Ford’s redesigned 2017 Raptor has already won numerous awards — and its aggressive appearance certainly attacts attention — but it is what is “beneath the shine” that really puts the Raptor at the top of the high-performance truck category. Built for Baja racing based on a production F150 frame and cab, the Raptor is equally at home in the mud and snow, and surprisingly has a very comfortable ride on the highway, too. There are many specific features that make the Raptor as capable as it is and here are a few of them.
Start with the engine. Ford’s Ecoboost 3.5-litre V-6 replaces the heavier cast-iron V-8 engine in previous Raptors, but it also increases performance and improves fuel economy by 23 per cent. The new twin turbo V-6 puts out 450 horsepower and 510 foot pounds of torque thanks to several changes in the engine. A new combined direct and port fuel injection system delivers the fuel and compliments the recalibrated turbocharger boost maps and electronic wastegate. A stronger and lighter crankshaft and oil-cooled pistons help harness the increased power. Lighter valve-train components and variable-displacement oil pump reduce internal engine drag while stainless exhaust manifolds and a full dual-exhaust system improve engine breathing. They also provide a pleasing deep exhaust note!
The turbocharged engine produces quick boost and lots of low rpm torque, to move the truck briskly whether you are pulling away from a stop or need the power to get through a deep mud puddle.
Behind the engine is Ford’s new 10-speed automatic transmission and an automatic two-speed transfer case. The transmission was developed in conjunction with GM, but uses Ford-specific programming. The real news with this part of the drivetrain is the Raptor-exclusive Terrain Mode feature. Using a control switch on the steering wheel, the driver can quickly select three on-road modes and three off-road modes. Each mode selection will automatically make changes to the engine and transmission operation, traction and stability control, steering effort, the operation of the electronic locking differential and the transfer-case mode.
The on-road modes are Normal, Sport and Weather. In Normal and Sport modes, the transfer case defaults to two-wheel drive, although the driver can still select four-wheel drive manually with the dash selector if desired. In Sport mode, the engine and transmission have increased response to the accelerator and hold gear selections longer. The steering effort is also changed to provide a sportier feel. In Weather mode, everything becomes more relaxed to minimize tire slippage and the transfer case switches to automatic four-wheel drive. This is perfect for icy or slippery roads.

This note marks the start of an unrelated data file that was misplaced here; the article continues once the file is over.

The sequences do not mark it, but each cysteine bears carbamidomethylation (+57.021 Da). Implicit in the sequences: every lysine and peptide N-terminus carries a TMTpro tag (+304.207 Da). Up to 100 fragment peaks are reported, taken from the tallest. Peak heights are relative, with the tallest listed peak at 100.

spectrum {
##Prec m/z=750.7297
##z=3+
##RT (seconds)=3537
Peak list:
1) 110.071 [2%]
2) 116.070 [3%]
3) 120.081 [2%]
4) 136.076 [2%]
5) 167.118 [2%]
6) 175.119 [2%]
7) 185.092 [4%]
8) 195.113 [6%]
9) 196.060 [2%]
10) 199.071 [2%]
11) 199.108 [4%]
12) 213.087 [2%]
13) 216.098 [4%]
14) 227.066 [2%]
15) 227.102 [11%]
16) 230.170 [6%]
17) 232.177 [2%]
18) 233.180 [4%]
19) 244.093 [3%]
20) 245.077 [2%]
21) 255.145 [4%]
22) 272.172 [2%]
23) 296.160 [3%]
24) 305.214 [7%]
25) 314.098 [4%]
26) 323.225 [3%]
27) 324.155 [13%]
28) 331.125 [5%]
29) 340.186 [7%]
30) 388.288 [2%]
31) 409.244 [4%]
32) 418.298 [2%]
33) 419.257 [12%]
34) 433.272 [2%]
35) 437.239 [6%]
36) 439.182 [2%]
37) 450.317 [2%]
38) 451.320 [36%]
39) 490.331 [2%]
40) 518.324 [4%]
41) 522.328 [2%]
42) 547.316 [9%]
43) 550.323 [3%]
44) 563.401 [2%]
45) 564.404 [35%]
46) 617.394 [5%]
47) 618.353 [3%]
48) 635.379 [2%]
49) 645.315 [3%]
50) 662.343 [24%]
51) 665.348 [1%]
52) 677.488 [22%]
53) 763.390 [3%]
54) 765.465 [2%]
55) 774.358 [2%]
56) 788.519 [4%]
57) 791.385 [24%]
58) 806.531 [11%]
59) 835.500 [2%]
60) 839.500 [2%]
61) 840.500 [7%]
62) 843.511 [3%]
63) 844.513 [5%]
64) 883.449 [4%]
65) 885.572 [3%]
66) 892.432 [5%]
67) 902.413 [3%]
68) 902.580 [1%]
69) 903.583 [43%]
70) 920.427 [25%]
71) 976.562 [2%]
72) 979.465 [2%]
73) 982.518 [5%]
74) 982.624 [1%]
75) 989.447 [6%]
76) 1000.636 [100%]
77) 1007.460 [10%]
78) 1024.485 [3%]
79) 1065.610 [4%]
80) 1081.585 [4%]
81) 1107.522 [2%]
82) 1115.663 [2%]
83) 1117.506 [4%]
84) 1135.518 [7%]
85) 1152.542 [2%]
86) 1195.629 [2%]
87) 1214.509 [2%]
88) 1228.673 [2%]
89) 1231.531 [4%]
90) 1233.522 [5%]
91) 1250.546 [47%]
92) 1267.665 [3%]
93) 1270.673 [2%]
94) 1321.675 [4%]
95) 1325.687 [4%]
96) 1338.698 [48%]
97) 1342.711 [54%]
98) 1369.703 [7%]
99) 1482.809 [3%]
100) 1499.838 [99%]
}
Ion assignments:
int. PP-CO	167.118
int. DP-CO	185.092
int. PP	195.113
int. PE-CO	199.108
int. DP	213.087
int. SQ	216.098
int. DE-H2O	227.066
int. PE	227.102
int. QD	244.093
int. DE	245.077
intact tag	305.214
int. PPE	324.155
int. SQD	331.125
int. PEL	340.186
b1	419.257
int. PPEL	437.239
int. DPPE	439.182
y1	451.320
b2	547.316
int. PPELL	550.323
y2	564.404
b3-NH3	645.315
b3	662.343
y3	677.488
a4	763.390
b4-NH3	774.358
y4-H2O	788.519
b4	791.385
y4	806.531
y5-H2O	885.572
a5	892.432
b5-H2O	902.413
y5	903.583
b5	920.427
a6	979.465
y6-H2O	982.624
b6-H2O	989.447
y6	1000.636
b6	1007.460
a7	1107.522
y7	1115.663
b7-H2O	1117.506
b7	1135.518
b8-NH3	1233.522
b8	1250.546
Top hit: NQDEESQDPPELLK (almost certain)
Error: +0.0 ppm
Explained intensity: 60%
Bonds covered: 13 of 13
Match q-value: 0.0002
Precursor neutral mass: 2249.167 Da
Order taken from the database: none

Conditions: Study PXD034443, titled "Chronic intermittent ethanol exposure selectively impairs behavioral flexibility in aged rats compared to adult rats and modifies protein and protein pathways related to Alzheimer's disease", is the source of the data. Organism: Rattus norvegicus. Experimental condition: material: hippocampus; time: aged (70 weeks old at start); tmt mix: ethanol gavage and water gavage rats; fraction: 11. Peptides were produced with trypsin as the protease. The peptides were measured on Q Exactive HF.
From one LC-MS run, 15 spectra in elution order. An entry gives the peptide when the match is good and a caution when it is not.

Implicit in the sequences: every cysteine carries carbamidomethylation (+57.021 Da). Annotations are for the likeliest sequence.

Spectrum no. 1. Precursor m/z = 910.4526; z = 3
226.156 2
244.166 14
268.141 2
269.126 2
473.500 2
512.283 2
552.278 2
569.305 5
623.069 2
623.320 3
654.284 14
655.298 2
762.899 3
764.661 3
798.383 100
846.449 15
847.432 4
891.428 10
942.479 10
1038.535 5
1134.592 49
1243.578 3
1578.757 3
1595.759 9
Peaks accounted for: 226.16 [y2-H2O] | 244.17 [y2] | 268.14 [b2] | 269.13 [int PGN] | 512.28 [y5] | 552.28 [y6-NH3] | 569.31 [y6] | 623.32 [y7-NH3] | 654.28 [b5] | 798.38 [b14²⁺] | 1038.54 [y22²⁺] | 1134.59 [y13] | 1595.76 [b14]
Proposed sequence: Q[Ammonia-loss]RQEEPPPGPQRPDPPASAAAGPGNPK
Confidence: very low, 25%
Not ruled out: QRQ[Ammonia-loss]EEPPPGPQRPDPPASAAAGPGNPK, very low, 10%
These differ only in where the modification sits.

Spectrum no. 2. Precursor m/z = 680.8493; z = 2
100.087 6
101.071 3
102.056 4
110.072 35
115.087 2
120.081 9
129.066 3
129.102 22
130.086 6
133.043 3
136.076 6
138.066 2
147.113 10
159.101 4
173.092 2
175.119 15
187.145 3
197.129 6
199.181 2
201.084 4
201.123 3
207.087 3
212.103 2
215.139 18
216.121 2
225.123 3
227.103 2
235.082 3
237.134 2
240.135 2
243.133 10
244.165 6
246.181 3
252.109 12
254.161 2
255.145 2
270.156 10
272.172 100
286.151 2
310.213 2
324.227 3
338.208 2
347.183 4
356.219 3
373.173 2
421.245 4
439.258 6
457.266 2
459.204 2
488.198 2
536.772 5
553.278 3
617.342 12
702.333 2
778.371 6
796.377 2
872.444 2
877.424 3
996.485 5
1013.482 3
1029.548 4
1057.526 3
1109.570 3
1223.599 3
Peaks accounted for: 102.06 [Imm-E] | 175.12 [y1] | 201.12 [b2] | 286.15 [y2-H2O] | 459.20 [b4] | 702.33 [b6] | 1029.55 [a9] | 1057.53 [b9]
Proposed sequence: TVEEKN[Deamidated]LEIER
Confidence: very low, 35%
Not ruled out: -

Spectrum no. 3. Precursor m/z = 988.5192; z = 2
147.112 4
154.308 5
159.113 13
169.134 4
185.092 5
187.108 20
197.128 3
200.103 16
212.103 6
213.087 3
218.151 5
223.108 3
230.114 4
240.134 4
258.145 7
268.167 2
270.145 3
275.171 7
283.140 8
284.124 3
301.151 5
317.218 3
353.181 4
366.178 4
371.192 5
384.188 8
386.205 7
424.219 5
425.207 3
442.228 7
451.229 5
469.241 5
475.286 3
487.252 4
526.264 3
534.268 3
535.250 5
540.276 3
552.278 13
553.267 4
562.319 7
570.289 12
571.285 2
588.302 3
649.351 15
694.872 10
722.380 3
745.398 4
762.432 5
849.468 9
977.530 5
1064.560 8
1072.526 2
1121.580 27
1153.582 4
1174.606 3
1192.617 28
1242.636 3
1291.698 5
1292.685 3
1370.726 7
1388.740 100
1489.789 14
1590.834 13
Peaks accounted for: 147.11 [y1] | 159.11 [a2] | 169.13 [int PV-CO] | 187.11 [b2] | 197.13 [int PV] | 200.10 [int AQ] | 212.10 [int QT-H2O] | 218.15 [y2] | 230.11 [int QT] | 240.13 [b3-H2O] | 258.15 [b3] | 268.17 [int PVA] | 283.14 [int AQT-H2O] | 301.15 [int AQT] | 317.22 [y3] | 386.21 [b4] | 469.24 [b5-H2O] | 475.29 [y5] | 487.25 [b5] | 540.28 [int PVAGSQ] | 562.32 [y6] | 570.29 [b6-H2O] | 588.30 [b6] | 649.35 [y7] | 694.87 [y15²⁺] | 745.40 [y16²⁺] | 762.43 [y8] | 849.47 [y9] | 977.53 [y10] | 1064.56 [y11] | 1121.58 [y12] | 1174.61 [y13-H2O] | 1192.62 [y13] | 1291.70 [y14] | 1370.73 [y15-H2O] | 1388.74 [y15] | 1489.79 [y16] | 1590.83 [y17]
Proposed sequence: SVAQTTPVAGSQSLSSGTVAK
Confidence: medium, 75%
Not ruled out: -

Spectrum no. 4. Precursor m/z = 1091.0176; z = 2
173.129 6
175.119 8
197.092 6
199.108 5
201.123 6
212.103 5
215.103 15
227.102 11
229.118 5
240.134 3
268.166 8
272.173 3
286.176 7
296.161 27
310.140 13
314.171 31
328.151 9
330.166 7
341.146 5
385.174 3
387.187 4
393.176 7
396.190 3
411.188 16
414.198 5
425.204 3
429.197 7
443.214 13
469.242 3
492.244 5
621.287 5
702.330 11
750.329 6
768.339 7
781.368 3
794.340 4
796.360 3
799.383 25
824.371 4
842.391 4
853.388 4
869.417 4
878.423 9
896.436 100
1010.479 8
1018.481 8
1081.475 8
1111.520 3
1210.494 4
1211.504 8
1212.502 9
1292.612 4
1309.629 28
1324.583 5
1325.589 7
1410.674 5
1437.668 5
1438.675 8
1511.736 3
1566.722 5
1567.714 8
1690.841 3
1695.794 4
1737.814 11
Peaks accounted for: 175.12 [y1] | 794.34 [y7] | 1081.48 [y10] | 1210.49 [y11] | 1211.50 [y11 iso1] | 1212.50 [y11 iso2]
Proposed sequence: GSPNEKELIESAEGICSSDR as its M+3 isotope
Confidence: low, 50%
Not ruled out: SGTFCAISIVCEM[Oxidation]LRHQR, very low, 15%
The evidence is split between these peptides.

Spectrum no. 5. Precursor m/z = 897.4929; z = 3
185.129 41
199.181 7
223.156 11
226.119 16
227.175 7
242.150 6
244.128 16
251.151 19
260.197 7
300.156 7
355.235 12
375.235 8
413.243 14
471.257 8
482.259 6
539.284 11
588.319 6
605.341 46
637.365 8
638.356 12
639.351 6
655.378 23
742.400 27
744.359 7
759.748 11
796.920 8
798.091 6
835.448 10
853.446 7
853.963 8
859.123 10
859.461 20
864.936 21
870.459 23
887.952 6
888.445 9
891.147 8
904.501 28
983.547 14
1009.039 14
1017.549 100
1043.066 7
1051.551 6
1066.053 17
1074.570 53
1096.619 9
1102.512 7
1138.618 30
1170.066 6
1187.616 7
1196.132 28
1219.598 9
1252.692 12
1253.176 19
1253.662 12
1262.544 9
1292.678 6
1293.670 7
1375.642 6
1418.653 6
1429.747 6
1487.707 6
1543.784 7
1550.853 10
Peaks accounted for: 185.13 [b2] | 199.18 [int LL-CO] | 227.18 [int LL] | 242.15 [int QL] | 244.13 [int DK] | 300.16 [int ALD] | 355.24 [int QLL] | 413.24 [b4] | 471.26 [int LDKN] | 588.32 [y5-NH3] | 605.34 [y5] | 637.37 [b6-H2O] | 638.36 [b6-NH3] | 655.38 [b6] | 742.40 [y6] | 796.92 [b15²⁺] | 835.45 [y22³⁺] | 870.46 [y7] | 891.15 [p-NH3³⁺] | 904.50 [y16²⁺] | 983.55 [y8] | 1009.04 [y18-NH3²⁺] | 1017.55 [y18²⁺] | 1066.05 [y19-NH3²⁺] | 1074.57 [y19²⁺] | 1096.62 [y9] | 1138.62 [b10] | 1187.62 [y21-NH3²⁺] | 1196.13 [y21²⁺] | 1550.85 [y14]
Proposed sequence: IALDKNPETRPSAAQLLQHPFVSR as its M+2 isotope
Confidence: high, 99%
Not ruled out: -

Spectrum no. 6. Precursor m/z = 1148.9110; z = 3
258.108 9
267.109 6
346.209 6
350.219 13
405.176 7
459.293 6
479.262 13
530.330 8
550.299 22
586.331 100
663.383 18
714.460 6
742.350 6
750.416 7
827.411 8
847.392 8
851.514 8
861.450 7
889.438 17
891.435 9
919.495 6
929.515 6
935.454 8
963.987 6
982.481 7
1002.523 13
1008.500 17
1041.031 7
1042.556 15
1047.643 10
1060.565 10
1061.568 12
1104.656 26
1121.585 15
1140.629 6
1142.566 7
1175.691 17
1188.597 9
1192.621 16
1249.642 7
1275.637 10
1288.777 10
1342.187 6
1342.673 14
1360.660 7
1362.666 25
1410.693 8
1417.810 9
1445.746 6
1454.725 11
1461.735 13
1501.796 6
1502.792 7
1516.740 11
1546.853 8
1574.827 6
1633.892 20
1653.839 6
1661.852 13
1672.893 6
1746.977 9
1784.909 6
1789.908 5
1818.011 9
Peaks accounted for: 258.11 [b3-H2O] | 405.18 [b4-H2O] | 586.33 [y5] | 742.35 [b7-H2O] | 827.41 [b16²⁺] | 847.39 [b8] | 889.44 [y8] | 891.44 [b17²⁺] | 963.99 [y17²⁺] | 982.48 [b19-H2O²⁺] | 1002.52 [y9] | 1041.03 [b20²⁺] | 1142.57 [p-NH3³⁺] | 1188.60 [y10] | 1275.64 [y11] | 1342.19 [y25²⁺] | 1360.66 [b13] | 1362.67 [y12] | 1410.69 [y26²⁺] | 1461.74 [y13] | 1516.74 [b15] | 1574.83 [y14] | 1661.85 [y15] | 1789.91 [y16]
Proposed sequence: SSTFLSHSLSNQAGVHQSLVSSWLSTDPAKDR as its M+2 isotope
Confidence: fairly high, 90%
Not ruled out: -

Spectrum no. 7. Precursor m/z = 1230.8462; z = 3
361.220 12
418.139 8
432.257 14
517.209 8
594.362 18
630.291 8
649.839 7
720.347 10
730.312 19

The off-road modes include Mud/Sand, Baja and Rock Crawl. As its name would suggest, Rock Crawl is for low-speed slugging and the accelerator pedal response is smoother so it isn’t affected by driver movement as you go over big bumps. The steering effort is also changed to a comfort mode and the transfer case shifts to four-wheel low range. You have to bring the truck to a near stop before the system will automatically shift into Rock Crawl mode, but then it will change all the settings automatically. The locking rear axle will switch to Locked mode and the traction and stability control systems are operational, but allow wheel spin to let the truck climb over obstacles.
Both the Mud/Sand and Baja modes are off-road performance modes. The Mud/Sand mode provided increase engine and transmission response while minimizing the traction control so you can keep the tires spinning to dig through the terrain. The locking axle engages and the transfer case switches to four-wheel high mode. For the driver ploughing deep snow, mud or sand, this is the mode to be in —and it still retains stability control to help keep things under control.
The Baja mode is all out. Maximum power, higher transmission shift speeds, no traction control or stability control, four-wheel drive and the rear axle in open mode, although it can be locked by the driver to give the truck the ability to get through the roughest terrain at speed, but the driver had better be skilled to use all the power the truck has without losing control. This isn’t a mode for the novice driver, but it is fun if you have some serious off-roading to do.
There is much more to the 2017 Raptor, including increases suspension travel and the ability to ford water to a depth of 81 centimeters! I have never driven a more capable production truck and those are a few of the reasons the Raptor wins awards.